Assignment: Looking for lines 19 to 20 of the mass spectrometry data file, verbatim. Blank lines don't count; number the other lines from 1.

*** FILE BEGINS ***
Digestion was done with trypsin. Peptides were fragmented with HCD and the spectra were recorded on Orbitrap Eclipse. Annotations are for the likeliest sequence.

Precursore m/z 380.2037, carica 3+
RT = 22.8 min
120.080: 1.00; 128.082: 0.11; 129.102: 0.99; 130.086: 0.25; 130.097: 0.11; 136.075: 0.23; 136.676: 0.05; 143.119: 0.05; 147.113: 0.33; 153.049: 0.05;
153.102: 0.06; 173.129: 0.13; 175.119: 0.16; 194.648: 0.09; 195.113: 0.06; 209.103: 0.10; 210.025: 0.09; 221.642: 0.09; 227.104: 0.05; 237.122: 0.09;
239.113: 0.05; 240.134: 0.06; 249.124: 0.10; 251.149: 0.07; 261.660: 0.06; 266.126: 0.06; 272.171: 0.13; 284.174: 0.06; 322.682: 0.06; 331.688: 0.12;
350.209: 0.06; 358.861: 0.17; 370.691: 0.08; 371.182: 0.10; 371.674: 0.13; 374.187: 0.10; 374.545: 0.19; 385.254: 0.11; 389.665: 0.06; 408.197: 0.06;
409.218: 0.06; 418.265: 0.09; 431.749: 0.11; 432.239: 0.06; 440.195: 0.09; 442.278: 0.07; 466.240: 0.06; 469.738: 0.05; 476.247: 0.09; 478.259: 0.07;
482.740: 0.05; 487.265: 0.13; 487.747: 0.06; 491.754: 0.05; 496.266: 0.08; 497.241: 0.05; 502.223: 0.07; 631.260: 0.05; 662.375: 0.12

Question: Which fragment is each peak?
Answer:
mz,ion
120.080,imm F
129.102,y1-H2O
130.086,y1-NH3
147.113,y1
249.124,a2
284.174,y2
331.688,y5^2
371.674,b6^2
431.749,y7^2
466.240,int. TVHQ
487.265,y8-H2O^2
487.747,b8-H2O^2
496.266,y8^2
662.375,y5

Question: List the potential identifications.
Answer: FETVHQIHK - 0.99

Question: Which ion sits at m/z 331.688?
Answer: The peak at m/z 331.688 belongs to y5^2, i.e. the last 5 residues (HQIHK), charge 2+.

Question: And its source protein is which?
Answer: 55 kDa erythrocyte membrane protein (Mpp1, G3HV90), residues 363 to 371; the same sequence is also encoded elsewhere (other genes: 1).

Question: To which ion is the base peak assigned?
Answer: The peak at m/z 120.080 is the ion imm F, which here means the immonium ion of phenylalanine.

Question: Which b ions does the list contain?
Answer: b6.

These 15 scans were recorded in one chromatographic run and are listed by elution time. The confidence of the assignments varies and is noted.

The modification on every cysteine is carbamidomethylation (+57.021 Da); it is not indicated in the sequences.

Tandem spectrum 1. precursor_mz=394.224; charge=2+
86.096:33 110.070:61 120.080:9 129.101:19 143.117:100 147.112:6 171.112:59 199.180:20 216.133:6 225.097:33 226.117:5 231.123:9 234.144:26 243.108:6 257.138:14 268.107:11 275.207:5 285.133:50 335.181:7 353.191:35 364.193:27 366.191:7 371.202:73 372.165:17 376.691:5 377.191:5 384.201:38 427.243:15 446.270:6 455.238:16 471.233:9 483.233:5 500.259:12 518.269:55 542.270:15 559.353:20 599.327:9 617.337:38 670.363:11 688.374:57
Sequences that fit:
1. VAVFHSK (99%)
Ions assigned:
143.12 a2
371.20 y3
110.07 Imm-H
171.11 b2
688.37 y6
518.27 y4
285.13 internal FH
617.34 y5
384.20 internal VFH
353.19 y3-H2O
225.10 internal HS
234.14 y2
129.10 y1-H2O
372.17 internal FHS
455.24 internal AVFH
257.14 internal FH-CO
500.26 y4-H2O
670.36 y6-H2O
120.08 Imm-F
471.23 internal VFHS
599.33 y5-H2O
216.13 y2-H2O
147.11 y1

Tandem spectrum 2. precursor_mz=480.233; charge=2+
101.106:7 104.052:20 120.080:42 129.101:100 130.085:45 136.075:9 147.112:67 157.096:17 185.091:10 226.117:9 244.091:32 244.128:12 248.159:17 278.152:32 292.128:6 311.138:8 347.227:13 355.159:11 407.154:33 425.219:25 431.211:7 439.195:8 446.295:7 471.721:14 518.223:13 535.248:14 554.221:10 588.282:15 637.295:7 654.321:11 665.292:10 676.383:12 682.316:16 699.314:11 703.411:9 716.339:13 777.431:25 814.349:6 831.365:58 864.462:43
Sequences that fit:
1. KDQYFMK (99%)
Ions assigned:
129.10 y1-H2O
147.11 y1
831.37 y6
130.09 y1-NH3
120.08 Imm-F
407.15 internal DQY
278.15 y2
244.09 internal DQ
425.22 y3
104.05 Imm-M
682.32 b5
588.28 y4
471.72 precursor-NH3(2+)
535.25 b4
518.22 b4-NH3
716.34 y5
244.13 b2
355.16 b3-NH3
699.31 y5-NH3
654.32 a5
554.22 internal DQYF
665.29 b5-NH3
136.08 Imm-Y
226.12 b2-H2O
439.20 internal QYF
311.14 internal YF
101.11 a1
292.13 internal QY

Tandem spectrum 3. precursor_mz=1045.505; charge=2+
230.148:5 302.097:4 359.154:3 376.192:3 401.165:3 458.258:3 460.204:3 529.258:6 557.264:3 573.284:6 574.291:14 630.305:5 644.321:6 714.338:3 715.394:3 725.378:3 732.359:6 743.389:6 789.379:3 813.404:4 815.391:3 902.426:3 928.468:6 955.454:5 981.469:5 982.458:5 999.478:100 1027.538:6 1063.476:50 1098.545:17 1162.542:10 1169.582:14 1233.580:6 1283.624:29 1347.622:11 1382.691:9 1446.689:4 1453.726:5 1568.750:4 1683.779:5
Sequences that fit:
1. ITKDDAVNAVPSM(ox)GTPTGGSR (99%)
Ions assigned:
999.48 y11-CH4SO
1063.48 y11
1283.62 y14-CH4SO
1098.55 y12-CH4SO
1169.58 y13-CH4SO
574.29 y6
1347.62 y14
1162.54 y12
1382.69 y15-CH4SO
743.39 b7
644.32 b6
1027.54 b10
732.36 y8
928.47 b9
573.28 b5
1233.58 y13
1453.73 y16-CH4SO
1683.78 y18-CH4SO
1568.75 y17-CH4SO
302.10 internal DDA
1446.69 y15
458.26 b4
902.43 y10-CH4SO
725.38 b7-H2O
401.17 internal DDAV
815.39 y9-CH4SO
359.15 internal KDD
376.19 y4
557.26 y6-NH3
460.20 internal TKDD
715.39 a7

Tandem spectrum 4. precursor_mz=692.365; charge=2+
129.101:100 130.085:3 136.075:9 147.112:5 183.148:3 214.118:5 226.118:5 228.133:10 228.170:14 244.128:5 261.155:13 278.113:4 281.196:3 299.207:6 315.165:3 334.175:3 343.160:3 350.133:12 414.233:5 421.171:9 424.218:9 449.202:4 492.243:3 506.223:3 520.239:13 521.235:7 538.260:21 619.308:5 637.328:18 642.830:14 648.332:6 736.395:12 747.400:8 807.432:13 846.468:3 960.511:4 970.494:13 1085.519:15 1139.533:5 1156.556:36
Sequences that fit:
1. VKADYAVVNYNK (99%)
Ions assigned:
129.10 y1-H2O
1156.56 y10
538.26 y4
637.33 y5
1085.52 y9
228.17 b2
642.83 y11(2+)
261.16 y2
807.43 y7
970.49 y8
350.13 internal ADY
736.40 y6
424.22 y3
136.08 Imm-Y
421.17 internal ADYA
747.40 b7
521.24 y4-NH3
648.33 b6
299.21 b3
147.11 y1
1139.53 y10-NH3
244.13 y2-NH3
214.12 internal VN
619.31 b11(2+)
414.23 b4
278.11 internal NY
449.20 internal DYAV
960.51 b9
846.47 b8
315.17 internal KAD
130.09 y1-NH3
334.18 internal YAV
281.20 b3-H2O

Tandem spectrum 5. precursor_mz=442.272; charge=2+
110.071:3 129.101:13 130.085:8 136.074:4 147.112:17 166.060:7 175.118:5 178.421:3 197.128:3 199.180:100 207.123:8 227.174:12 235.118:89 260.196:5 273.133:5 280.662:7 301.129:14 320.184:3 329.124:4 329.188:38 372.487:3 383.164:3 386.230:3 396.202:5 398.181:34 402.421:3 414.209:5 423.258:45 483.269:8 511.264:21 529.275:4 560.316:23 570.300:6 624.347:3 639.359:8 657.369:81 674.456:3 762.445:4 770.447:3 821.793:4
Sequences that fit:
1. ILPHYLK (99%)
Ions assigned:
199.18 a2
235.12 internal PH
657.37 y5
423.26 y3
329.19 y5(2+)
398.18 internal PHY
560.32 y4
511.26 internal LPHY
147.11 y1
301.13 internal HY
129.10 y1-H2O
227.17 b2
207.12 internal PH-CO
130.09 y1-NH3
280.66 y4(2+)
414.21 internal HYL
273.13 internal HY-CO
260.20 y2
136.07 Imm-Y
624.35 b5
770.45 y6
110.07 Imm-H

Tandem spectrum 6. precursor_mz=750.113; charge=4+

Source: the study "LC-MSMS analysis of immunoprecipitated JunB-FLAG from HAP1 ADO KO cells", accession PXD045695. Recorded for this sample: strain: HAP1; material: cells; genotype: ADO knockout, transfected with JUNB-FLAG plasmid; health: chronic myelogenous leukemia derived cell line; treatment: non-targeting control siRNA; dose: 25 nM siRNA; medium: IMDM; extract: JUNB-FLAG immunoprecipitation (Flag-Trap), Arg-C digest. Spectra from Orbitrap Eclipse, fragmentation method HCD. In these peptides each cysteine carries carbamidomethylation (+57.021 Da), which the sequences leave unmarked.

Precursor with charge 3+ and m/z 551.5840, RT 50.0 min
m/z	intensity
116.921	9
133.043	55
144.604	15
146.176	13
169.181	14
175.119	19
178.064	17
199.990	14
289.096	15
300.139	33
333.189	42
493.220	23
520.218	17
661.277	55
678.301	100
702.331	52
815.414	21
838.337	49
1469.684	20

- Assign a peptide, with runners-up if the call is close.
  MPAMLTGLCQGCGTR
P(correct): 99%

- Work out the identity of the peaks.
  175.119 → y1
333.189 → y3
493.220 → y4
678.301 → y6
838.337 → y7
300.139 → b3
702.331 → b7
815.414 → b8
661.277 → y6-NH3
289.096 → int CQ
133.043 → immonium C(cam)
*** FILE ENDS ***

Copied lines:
331.688,y5^2
371.674,b6^2